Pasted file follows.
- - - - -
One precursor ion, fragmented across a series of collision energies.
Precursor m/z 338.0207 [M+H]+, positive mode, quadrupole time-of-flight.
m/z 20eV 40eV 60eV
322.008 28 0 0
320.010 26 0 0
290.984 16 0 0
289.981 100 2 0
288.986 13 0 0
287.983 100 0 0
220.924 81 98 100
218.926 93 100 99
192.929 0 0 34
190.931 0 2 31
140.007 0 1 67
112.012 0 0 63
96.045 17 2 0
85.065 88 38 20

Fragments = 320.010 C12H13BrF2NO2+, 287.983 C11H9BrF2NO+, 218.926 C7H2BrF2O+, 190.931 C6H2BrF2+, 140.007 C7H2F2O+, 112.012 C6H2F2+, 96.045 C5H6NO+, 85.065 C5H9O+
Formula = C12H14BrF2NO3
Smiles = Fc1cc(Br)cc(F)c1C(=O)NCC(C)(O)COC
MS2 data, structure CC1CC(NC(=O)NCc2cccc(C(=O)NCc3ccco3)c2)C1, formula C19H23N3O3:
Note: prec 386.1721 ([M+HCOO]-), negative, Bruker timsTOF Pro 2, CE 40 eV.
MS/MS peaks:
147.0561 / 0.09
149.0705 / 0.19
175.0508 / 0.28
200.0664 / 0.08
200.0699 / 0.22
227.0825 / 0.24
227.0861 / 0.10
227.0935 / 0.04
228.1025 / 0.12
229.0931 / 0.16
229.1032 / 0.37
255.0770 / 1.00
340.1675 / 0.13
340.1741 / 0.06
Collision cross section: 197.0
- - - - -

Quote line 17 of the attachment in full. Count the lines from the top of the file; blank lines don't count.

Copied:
85.065 88 38 20